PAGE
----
Weeks 16 & 17: Journeying to the Past and Musical Dynamic Duos!
What a time to be alive. May is on its way, and the Tonys' nominations season is upon us. While the Jeffs much like the Tonys can disappoint us, it's a great time of year to remember performances you've enjoyed and give praise to them. The richest reward or recognition is the effect shows have on their audience. These past two weeks we've looked and laughed with many musical stars and shows.
#TheatreCrushThursday went to Teatro Vista and Our Perspective. #FollowFriday included shout outs to Women in the Arts & Media Coalition, AFIRE Chicago, PO Box Collective, and GoodKids MadCity. Let's dig in, shall we?
You'll immediately recognize one of these names, but probably not the other. Bob Fosse is considered a legendary name in theatre and beyond, whereas Gwen Verdon is known for one or two roles among the arts community. Verdon definitely gets her due and shows the endurance and strength many of us would not have in this business or marriage to Fosse. Fosse/Verdon does a wonderful job neither vilifying or worshiping these two. While the show definitely reads as a love letter to these two powerful figures, it doesn't hold back in showing their flaws as well as their strengths. Get those jazz hands flying and arch those legs tight because you won't want to miss a beat of this limited series.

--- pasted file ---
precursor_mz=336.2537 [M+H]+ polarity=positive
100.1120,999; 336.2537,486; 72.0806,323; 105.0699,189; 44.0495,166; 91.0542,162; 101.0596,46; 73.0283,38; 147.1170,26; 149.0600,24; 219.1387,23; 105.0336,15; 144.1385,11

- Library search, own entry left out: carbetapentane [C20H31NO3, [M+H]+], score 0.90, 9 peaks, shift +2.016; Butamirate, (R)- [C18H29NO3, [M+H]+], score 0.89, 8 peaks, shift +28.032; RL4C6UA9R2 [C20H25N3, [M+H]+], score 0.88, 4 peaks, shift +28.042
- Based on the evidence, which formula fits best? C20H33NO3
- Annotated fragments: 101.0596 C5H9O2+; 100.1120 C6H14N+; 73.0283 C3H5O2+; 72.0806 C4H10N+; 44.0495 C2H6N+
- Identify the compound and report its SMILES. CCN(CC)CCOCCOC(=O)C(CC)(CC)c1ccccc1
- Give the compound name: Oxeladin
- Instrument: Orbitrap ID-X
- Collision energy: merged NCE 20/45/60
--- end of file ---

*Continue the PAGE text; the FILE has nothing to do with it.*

#TopFiveTuesday time! A fairly bi-weekly trend, this offers a quick round-up of what events are happening in the local theatre scene and more. While theatre has a special place in most of our hearts, it's important to recognize and engage with work beyond the stage. Check out our recommendations for this week.
Is there a way to tell stories about toxic masculinity regarding white men without them overshadowing its victims? Anna Jordan's play flutters between this question, but doesn't make a definitive answer if it can be accomplished. Elly Green's direction regarding casting, storytelling, and depiction of violence tries to say otherwise. Check out our review of Raven Theatre's Yen now!
Lauren Yee brings rocking music and family drama to Victory Gardens' Cambodian Rock Band. Works like this remind me that theatre is vital, relevant, and revolutionary as an art form. I've never felt like I've been at a concert, museum, and play all at once. It also is a story fed and nourished by music from the incredibly talented Dengue Fever. Check them out on Spotify and you won't be able to stop thinking about this show and their discography. Funny, gripping, and musical, Lauren Yee proves she's not going anywhere, and we are all the better for it.
One of my favorite things about Chicago is the plethora of performance and artistic spaces that are available. I'm always down to find a new space to create and discuss art. This lovely addition goes to my list of ones to take note of. Taking on the feel of a yoga studio for classes, it also has a quaint kitchen, and lyrically painted walls make the space feel open and waiting to be engaged with. Inner Sense Healing Arts Collective is worth checking out!
Disney World and horror never looked so good. If you thought fairy tales were dark and Disney kept them tame, take another guess. Our review of The New Colony's Small World is live now! You won't be able to get this bloody, broken ride out of your head. Annabelle never looked so adorable.